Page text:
Anglerfish (2022)

Rating: B-

Dir: Calvin Welch
Star: Katy Wilson, John Wilkins III, Paula Black

I’m a firm believer that films need to tell a story. Narrative is king in my cinematic universe, and that means I am not the target audience for this cinematic tone-poem. It basically has fifteen minutes of plot in an hour of running-time, and ends in question-marks. Had I gone into this unprepared, I might well have found it meandering, pretentious and aggravating. Those are all potentially legitimate criticisms and fair comment, I think. Yet it’s not “bad movie-making” in the slightest. Welch put his savings into this, with a clear vision in mind, and every criticism I can make appears the result of conscious artistic choice. His money, his rules, and I thoroughly respect the decision to make a film which is almost painfully non-commercial in every aspect.

It takes place in and around a remote cabin somewhere on the prairie, where Mary (Wilson) and Jonathan (Wilkins) eke out a meagre existence. Their life is upturned by the arrival of a woman, Juliette (Black), who has just buried her husband. They are also visited by the ghosts of those they’ve lost: Mary’s brother, or Jonathan’s first wife.  Juliette leaves, then comes back. Something odd happens at the end. Maybe it’s the Rapture. Or maybe not. Maybe everybody was dead the whole time. Who knows? I certainly don’t. By all rights, it’s the kind of thing I should hate, where the film-maker lets the audience do the work for him. But this doesn’t seem like the usual laziness: it’s more a sense of the truth being there, just behind a veil.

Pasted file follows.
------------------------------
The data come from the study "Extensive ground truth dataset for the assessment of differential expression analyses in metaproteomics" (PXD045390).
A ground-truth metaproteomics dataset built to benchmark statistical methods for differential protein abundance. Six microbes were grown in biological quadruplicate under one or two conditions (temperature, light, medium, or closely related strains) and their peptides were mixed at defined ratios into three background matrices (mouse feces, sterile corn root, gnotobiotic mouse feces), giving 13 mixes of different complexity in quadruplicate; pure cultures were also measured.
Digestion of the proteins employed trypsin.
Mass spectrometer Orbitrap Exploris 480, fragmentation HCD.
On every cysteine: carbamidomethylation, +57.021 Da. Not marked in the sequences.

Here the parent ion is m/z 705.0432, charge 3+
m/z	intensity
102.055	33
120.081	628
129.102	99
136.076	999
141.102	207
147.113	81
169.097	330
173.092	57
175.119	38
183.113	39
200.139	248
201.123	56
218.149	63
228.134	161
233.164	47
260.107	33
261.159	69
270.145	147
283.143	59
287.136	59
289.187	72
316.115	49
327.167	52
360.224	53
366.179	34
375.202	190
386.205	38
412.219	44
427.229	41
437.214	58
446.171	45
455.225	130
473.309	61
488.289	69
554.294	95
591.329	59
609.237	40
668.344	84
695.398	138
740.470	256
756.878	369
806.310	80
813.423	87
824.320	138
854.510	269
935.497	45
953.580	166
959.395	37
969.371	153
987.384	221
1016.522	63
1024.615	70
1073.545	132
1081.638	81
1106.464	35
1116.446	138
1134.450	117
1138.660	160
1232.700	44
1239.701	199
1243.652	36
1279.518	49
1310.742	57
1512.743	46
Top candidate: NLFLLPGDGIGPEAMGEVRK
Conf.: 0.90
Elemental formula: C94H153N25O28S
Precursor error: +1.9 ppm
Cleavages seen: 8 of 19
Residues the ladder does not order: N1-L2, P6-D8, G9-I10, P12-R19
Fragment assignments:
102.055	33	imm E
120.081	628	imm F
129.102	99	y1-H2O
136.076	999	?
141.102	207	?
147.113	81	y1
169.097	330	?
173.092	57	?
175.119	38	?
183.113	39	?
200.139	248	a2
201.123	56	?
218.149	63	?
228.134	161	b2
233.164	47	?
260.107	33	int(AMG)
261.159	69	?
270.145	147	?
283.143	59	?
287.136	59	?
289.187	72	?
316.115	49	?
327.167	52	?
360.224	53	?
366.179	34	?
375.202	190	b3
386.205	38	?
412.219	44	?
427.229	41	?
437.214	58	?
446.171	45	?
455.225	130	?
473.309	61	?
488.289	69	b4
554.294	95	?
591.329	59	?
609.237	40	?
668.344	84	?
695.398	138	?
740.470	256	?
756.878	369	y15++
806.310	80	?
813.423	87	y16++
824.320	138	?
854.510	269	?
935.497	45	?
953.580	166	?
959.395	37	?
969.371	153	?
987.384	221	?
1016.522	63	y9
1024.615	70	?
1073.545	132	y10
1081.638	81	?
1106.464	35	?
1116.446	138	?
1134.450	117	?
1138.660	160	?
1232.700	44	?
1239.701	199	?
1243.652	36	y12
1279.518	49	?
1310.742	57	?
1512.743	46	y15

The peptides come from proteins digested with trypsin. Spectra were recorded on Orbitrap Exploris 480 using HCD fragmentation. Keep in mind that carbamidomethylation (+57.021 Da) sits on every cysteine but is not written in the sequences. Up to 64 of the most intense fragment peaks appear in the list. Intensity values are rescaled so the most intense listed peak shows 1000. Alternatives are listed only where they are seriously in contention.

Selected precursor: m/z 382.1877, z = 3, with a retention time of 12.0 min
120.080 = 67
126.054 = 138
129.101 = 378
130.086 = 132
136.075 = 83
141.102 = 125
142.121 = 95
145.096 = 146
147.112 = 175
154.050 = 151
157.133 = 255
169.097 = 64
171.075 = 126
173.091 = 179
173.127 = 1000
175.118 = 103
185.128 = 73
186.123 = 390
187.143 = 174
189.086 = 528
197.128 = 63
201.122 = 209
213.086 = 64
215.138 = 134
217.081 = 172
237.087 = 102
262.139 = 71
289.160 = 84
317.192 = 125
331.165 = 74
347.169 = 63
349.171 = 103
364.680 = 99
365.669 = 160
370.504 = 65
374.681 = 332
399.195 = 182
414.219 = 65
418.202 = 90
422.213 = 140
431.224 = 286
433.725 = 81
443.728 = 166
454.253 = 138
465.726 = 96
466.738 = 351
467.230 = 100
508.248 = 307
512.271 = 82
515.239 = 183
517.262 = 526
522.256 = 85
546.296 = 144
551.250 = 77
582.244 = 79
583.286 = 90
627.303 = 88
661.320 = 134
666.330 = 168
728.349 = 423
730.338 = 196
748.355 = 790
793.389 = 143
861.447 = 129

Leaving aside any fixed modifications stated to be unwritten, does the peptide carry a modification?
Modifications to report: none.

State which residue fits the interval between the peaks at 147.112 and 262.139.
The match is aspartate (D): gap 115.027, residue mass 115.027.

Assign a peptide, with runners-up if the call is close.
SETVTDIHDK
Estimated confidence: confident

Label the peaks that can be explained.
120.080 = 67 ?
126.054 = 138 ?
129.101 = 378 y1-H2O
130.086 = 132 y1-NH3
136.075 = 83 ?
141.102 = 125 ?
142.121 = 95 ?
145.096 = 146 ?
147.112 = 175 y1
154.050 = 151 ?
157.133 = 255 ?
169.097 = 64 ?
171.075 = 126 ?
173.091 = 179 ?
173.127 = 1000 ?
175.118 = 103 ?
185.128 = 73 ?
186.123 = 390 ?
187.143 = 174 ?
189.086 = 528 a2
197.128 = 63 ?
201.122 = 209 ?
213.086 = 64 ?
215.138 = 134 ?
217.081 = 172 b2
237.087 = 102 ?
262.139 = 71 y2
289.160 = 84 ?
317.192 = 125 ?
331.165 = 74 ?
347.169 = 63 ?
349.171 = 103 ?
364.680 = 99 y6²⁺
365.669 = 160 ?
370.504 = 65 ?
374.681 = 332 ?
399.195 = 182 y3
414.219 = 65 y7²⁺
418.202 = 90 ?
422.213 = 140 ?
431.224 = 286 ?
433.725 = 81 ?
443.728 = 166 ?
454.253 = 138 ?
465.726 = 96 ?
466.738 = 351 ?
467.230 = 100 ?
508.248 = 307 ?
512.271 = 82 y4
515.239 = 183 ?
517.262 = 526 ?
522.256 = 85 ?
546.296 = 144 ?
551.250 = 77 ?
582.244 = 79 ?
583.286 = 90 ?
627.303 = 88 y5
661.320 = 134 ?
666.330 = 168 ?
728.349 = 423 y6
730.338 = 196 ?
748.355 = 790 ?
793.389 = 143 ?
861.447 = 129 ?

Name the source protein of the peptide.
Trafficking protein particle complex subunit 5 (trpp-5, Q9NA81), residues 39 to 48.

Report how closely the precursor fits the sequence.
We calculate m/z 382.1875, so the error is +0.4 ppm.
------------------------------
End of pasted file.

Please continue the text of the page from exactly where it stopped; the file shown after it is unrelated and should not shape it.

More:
You’d be forgiven for mistaking elements as sloppy, though I think you’d be wrong. For example, the way it takes place in 1906, at the time when there were no radio stations. Yet the couple have a radio – which looks like it dates from the forties – in the cabin, and basically have a rave with Juliette, dancing to lo-fi Eurotrance. It all seems quite deliberate, like the editing. In several scenes. it splices multiple sequences together, almost alternating frames in a strobe-like way, to create a thoroughly disconcerting and destabilizing effect. Not least because these run for minutes, not seconds. Or it’ll stop dead, allowing Mary to tell the story of her lost brother in a single, long take.

As a viewer, I was left struggling to make sense of it all, like a radio broadcast which keeps cutting out – a simile explicitly invoked by the film at one point. Even the title’s meaning in opaque, although the movie is book-ended by shots of the sea. However, it’s quite beautifully filmed, and certainly qualifies as Art with a capital A. [As an aside, its presence on Tubi is more evidence as to why they are the best streaming service out there, being willing to give this kind of weirdness a slot] To be honest, this is not something I’m likely ever to watch again. But I have absolutely no regrets about having seen it, and it’s certain to stick in my mind far longer than many, considerably more conventional features.

The film is currently available on Tubi and Amazon Prime.